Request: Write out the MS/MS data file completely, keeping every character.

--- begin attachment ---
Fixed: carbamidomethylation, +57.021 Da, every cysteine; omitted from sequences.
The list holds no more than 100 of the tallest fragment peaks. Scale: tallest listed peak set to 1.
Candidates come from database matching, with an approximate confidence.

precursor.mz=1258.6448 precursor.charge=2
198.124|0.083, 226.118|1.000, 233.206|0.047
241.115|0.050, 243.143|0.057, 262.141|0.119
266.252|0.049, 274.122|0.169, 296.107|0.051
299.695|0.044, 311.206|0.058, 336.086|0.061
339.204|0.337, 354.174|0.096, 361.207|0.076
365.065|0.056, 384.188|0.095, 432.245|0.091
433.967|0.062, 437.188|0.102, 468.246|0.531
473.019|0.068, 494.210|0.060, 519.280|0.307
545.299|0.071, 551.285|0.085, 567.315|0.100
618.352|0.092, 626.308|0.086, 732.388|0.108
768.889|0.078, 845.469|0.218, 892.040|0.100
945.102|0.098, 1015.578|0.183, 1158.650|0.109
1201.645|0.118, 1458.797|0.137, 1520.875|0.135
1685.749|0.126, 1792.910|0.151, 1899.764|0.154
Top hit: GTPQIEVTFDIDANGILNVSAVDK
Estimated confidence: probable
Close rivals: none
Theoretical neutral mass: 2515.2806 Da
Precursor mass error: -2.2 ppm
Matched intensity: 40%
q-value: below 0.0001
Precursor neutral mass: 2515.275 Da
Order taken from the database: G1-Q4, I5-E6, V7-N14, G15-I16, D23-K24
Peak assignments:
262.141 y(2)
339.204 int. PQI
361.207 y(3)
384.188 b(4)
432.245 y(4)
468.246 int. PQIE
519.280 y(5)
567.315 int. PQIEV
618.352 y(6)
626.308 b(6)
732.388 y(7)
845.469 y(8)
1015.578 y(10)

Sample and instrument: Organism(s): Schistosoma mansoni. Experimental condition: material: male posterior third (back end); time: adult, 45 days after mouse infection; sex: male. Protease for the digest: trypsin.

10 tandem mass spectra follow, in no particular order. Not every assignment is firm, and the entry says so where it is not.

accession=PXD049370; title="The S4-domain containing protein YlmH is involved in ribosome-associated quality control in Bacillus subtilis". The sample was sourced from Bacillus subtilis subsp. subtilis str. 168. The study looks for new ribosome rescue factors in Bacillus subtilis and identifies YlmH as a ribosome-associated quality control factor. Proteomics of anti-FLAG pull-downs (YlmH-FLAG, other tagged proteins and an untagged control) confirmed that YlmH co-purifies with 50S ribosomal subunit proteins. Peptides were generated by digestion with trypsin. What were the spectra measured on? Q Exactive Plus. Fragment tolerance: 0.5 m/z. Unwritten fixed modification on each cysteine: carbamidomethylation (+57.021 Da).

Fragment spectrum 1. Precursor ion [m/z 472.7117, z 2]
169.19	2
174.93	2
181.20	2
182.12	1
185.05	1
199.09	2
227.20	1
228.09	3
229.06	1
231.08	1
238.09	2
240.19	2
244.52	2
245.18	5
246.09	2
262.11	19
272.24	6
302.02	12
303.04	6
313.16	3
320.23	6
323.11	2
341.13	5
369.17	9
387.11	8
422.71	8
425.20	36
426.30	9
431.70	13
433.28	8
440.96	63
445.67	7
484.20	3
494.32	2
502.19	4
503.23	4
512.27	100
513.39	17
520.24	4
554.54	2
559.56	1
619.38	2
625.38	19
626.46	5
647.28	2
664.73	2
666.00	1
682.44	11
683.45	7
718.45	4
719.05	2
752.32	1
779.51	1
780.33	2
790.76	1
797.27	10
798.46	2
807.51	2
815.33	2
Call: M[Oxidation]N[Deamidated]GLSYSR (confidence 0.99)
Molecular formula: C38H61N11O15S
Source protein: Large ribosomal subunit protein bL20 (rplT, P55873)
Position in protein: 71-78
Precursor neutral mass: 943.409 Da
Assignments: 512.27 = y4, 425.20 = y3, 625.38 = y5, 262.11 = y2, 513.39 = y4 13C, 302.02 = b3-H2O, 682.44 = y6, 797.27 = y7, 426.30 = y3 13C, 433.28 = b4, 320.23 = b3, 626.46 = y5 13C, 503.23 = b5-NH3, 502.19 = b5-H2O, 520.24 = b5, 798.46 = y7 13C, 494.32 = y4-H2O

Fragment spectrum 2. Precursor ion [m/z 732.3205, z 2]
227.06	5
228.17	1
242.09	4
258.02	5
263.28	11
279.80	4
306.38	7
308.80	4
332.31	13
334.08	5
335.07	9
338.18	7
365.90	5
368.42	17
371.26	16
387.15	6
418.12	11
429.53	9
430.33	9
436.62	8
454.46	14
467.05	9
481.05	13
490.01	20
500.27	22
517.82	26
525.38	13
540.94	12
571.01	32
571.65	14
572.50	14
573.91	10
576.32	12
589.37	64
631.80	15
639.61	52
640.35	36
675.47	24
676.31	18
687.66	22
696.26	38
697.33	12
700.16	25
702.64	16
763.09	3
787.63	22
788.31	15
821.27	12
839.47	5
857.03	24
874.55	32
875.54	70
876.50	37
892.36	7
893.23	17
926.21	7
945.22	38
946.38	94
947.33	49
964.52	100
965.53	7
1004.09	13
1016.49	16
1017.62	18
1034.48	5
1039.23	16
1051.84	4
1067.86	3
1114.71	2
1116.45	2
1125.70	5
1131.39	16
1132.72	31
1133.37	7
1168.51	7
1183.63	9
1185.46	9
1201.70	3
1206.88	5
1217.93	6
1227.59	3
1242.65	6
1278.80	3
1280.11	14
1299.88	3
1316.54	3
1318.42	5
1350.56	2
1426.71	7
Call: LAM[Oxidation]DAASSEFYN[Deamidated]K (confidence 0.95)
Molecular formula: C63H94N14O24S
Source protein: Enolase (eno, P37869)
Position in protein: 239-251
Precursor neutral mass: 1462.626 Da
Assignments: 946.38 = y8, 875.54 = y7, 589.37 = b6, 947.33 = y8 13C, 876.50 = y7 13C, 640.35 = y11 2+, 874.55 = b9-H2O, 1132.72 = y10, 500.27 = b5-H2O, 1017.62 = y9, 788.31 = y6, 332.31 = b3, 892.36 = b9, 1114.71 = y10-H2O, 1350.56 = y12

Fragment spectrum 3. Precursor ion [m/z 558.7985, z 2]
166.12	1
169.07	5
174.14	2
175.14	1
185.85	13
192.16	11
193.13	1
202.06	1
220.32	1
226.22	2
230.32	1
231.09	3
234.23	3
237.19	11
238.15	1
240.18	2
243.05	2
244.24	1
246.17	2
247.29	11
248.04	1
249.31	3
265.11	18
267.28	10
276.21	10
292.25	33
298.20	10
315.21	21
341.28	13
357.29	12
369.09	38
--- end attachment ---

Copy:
Fixed: carbamidomethylation, +57.021 Da, every cysteine; omitted from sequences.
The list holds no more than 100 of the tallest fragment peaks. Scale: tallest listed peak set to 1.
Candidates come from database matching, with an approximate confidence.

precursor.mz=1258.6448 precursor.charge=2
198.124|0.083, 226.118|1.000, 233.206|0.047
241.115|0.050, 243.143|0.057, 262.141|0.119
266.252|0.049, 274.122|0.169, 296.107|0.051
299.695|0.044, 311.206|0.058, 336.086|0.061
339.204|0.337, 354.174|0.096, 361.207|0.076
365.065|0.056, 384.188|0.095, 432.245|0.091
433.967|0.062, 437.188|0.102, 468.246|0.531
473.019|0.068, 494.210|0.060, 519.280|0.307
545.299|0.071, 551.285|0.085, 567.315|0.100
618.352|0.092, 626.308|0.086, 732.388|0.108
768.889|0.078, 845.469|0.218, 892.040|0.100
945.102|0.098, 1015.578|0.183, 1158.650|0.109
1201.645|0.118, 1458.797|0.137, 1520.875|0.135
1685.749|0.126, 1792.910|0.151, 1899.764|0.154
Top hit: GTPQIEVTFDIDANGILNVSAVDK
Estimated confidence: probable
Close rivals: none
Theoretical neutral mass: 2515.2806 Da
Precursor mass error: -2.2 ppm
Matched intensity: 40%
q-value: below 0.0001
Precursor neutral mass: 2515.275 Da
Order taken from the database: G1-Q4, I5-E6, V7-N14, G15-I16, D23-K24
Peak assignments:
262.141 y(2)
339.204 int. PQI
361.207 y(3)
384.188 b(4)
432.245 y(4)
468.246 int. PQIE
519.280 y(5)
567.315 int. PQIEV
618.352 y(6)
626.308 b(6)
732.388 y(7)
845.469 y(8)
1015.578 y(10)

Sample and instrument: Organism(s): Schistosoma mansoni. Experimental condition: material: male posterior third (back end); time: adult, 45 days after mouse infection; sex: male. Protease for the digest: trypsin.

10 tandem mass spectra follow, in no particular order. Not every assignment is firm, and the entry says so where it is not.

accession=PXD049370; title="The S4-domain containing protein YlmH is involved in ribosome-associated quality control in Bacillus subtilis". The sample was sourced from Bacillus subtilis subsp. subtilis str. 168. The study looks for new ribosome rescue factors in Bacillus subtilis and identifies YlmH as a ribosome-associated quality control factor. Proteomics of anti-FLAG pull-downs (YlmH-FLAG, other tagged proteins and an untagged control) confirmed that YlmH co-purifies with 50S ribosomal subunit proteins. Peptides were generated by digestion with trypsin. What were the spectra measured on? Q Exactive Plus. Fragment tolerance: 0.5 m/z. Unwritten fixed modification on each cysteine: carbamidomethylation (+57.021 Da).

Fragment spectrum 1. Precursor ion [m/z 472.7117, z 2]
169.19	2
174.93	2
181.20	2
182.12	1
185.05	1
199.09	2
227.20	1
228.09	3
229.06	1
231.08	1
238.09	2
240.19	2
244.52	2
245.18	5
246.09	2
262.11	19
272.24	6
302.02	12
303.04	6
313.16	3
320.23	6
323.11	2
341.13	5
369.17	9
387.11	8
422.71	8
425.20	36
426.30	9
431.70	13
433.28	8
440.96	63
445.67	7
484.20	3
494.32	2
502.19	4
503.23	4
512.27	100
513.39	17
520.24	4
554.54	2
559.56	1
619.38	2
625.38	19
626.46	5
647.28	2
664.73	2
666.00	1
682.44	11
683.45	7
718.45	4
719.05	2
752.32	1
779.51	1
780.33	2
790.76	1
797.27	10
798.46	2
807.51	2
815.33	2
Call: M[Oxidation]N[Deamidated]GLSYSR (confidence 0.99)
Molecular formula: C38H61N11O15S
Source protein: Large ribosomal subunit protein bL20 (rplT, P55873)
Position in protein: 71-78
Precursor neutral mass: 943.409 Da
Assignments: 512.27 = y4, 425.20 = y3, 625.38 = y5, 262.11 = y2, 513.39 = y4 13C, 302.02 = b3-H2O, 682.44 = y6, 797.27 = y7, 426.30 = y3 13C, 433.28 = b4, 320.23 = b3, 626.46 = y5 13C, 503.23 = b5-NH3, 502.19 = b5-H2O, 520.24 = b5, 798.46 = y7 13C, 494.32 = y4-H2O

Fragment spectrum 2. Precursor ion [m/z 732.3205, z 2]
227.06	5
228.17	1
242.09	4
258.02	5
263.28	11
279.80	4
306.38	7
308.80	4
332.31	13
334.08	5
335.07	9
338.18	7
365.90	5
368.42	17
371.26	16
387.15	6
418.12	11
429.53	9
430.33	9
436.62	8
454.46	14
467.05	9
481.05	13
490.01	20
500.27	22
517.82	26
525.38	13
540.94	12
571.01	32
571.65	14
572.50	14
573.91	10
576.32	12
589.37	64
631.80	15
639.61	52
640.35	36
675.47	24
676.31	18
687.66	22
696.26	38
697.33	12
700.16	25
702.64	16
763.09	3
787.63	22
788.31	15
821.27	12
839.47	5
857.03	24
874.55	32
875.54	70
876.50	37
892.36	7
893.23	17
926.21	7
945.22	38
946.38	94
947.33	49
964.52	100
965.53	7
1004.09	13
1016.49	16
1017.62	18
1034.48	5
1039.23	16
1051.84	4
1067.86	3
1114.71	2
1116.45	2
1125.70	5
1131.39	16
1132.72	31
1133.37	7
1168.51	7
1183.63	9
1185.46	9
1201.70	3
1206.88	5
1217.93	6
1227.59	3
1242.65	6
1278.80	3
1280.11	14
1299.88	3
1316.54	3
1318.42	5
1350.56	2
1426.71	7
Call: LAM[Oxidation]DAASSEFYN[Deamidated]K (confidence 0.95)
Molecular formula: C63H94N14O24S
Source protein: Enolase (eno, P37869)
Position in protein: 239-251
Precursor neutral mass: 1462.626 Da
Assignments: 946.38 = y8, 875.54 = y7, 589.37 = b6, 947.33 = y8 13C, 876.50 = y7 13C, 640.35 = y11 2+, 874.55 = b9-H2O, 1132.72 = y10, 500.27 = b5-H2O, 1017.62 = y9, 788.31 = y6, 332.31 = b3, 892.36 = b9, 1114.71 = y10-H2O, 1350.56 = y12

Fragment spectrum 3. Precursor ion [m/z 558.7985, z 2]
166.12	1
169.07	5
174.14	2
175.14	1
185.85	13
192.16	11
193.13	1
202.06	1
220.32	1
226.22	2
230.32	1
231.09	3
234.23	3
237.19	11
238.15	1
240.18	2
243.05	2
244.24	1
246.17	2
247.29	11
248.04	1
249.31	3
265.11	18
267.28	10
276.21	10
292.25	33
298.20	10
315.21	21
341.28	13
357.29	12
369.09	38